providing a wide range of activities and environments (adults, peers, materials) for every child by removing physical barriers, making adaptations, and offering multiple ways to promote engagement for learning and development activities
a situation-specific experience, opportunity, or event that involves a child's interaction with people, the physical environment, or both, that provides a context for a child to learn about his or her own abilities and capabilities as well as the propensities and proclivities of others
having the conceptual, social, and practical skills yung children use in their everyday lives
represents their drive toward becoming more independent; when children are provided with an appropriate level of support and environment, they grow in competence and ultimately develop the capacity to make their own productive decisions
a cyclical process designed to support practitioners, primary caregivers, or other adults to implement interactional or instructional practices with fidelity; components include needs assessment, goal setting, action planning, observation, and reflection and feedback
interactive relationships between adults, such as family members and professional who work together to achieve mutually agreed upon outcomes/goals
professionals providing training, technical assistance, and/or feedback to those individuals working directly with children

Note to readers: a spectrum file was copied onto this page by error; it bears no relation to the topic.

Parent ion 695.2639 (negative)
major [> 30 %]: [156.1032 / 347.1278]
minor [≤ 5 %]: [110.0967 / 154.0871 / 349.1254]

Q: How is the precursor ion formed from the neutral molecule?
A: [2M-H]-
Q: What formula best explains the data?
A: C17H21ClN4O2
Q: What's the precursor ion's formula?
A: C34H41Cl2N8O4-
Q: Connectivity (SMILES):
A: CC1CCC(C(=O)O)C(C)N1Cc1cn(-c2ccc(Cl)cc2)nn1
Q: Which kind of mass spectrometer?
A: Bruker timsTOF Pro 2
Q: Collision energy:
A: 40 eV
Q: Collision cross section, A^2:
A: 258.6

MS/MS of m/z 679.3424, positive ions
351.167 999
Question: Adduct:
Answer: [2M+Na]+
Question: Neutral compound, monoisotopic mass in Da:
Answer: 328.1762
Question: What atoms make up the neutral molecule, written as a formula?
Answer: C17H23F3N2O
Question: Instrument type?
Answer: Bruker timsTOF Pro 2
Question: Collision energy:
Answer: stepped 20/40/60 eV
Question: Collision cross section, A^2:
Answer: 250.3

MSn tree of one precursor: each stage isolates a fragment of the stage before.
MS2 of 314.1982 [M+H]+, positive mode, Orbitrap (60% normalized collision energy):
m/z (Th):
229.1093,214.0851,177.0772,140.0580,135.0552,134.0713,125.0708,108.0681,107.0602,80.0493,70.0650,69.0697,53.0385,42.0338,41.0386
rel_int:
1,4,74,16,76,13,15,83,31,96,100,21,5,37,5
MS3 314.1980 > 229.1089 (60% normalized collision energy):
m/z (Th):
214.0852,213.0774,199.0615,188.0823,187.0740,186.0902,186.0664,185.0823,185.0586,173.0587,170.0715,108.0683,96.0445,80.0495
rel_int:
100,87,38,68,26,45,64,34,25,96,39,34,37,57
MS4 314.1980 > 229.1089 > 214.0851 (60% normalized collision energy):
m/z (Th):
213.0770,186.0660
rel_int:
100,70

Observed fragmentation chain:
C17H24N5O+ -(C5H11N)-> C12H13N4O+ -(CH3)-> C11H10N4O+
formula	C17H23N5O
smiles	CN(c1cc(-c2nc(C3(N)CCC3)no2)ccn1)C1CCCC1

the amount of time children spend involved with the environment (adults, peers, or materials) in a way that is appropriate for the children's age, abilities, and surroundings
two or more people who regard themselves as family and who carry out the functions that families typically perform; this means that people who are not related by birth, marriage, or adoption and who do not reside together may be a family unit if they regard each other as family and if they jointly carry out the functions that are typically assumed by families; parental roles may include a single parent, grandparents as parents, two parents of the same sex, and other constellations that differ from the traditional mother-father roles, in addition to parents, families are comprised of siblings and the full range of extended family, including grandparents, aunts/ uncles, and cousins
topics, activities, and items about which children are motivated and curious; this is demonstrated by children expressing a preference for them in their talk, play, and when given choices
being a part of everyday life situations that include regular activities and routines of any setting in which children spend time (see natural environments); children’s involvement in the activities and routines may need to be adapted to ensure they are able to be an integral member of the activity or routine
activities, items, or people which are favored or desired above others
events that occur consistently in a child’s or children’s natural environments. For example, arrival/departure at childcare, snack and naptime at preschool, and bath and story time at home
a learning situation in which a teacher provides prompts and hints to support the learner and then gradually withdraws these supports as the learner performs with increasing independence
the events, activities and processes associated with key transitions during the early childhood years; these are the transition from hospital to home, the transition into early intervention (Part C) programs, the transition out of early intervention, the transition into Part B/619, and the transition to kindergarten or school age programs